It's possibly that it may be an urban legend.

I find it somewhat unlikely, because right after singing Little GTO (a Pontiac car), they recorded and had a hit with a song called "Bucket T", which refers to the Ford Model T. Switching brands wouldn't be too likely.

Just my 2 cents.

OY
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Old 05 November 2016, 01:46 AM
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Originally Posted by GenYus234 View Post
If Pontiac were going to write a car song for advertising, why would they use an unknown artist instead of an established group?
It costs far less to hire an unknown act.

However, a quick search reveals that "GTO" was written by teenager John "Bucky" Wilkin, whose mother had a music publishing company and allowed her son to record the song backed by studio musicians.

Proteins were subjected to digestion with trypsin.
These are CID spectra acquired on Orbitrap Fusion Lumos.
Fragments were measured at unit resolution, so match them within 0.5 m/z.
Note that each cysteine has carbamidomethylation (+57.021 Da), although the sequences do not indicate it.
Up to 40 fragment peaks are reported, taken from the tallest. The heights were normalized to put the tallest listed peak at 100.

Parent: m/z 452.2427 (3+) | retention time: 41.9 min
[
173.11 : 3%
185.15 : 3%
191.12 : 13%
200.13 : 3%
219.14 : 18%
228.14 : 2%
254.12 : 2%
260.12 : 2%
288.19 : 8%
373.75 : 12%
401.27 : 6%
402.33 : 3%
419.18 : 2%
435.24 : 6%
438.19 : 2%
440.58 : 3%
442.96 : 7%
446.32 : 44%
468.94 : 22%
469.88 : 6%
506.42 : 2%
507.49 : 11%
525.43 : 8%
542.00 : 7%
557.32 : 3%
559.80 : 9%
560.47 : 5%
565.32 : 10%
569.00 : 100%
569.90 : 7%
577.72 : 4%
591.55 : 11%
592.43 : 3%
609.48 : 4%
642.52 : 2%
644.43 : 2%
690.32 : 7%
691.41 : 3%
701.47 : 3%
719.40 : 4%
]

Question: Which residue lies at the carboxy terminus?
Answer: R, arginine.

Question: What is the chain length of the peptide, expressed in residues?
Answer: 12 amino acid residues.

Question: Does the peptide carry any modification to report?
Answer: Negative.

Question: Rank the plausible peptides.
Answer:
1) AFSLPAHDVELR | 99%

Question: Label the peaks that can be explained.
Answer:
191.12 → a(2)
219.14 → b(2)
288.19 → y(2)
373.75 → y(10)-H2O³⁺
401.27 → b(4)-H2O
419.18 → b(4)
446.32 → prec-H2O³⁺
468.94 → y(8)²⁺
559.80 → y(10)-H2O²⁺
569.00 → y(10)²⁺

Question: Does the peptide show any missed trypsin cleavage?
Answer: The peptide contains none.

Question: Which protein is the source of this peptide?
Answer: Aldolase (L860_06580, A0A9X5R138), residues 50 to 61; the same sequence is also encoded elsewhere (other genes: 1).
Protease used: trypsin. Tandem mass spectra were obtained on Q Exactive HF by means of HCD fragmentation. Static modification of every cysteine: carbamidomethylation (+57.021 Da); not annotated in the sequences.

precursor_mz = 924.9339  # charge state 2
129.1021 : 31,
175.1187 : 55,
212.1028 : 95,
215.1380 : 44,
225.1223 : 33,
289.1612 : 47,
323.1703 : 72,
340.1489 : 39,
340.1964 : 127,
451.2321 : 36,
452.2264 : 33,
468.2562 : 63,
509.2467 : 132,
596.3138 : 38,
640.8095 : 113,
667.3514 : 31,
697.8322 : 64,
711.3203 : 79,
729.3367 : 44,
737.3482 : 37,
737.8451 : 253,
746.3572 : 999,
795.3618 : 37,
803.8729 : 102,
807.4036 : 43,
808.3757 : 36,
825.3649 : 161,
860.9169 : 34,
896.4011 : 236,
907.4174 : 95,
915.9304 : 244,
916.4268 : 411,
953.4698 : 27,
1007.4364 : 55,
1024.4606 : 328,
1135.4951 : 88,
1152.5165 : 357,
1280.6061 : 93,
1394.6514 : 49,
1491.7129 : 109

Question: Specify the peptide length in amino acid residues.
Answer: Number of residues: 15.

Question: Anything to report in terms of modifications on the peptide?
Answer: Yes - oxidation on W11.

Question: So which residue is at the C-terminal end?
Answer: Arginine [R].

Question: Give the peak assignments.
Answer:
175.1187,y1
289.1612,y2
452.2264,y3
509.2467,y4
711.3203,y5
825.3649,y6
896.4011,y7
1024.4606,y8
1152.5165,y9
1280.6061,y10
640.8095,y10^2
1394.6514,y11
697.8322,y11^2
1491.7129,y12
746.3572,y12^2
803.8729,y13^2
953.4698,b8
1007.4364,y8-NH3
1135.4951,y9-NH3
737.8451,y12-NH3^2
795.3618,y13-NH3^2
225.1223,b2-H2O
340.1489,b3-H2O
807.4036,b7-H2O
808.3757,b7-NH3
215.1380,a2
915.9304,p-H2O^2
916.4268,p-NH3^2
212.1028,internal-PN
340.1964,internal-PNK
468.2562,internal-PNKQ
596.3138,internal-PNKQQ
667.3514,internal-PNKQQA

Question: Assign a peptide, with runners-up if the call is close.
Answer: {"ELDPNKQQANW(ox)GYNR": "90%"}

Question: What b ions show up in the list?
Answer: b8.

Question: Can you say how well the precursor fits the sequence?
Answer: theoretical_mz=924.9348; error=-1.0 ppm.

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Bucky, a senior in high school in Nashville at the time Pontiac unveiled its GTO, wrote a song about the car, sprinkling the lyrics with plenty of "gearhead" slang phrases [...]

Here's where having a successful music-biz mom comes in handy. Marijohn started a publishing company, Buckhorn Music, with former Sun Records ace Bill Justis (of "Raunchy" fame), who produced the young Wilkin with top Tennessee session musicians and backing vocalists in a west coast style consistent with the Beach Boys-inspired surf and drag hits of the day. Bucky made up an appropriate-sounding name, Ronny and the Daytonas, leading to the inaccurate impression that an actual group existed...from Florida, home of the Daytona International Speedway, no less! "G.T.O." (flipped with "Hot Rod Baby") came out in the summer of '64 on Mala, a subsidiary of Larry Uttal's New York-based Bell Records. The guy who now had two nicknames watched as his unauthorized ode to Pontiac's in-demand muscle car spent several weeks in the top ten in September and October.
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Old 05 November 2016, 08:20 PM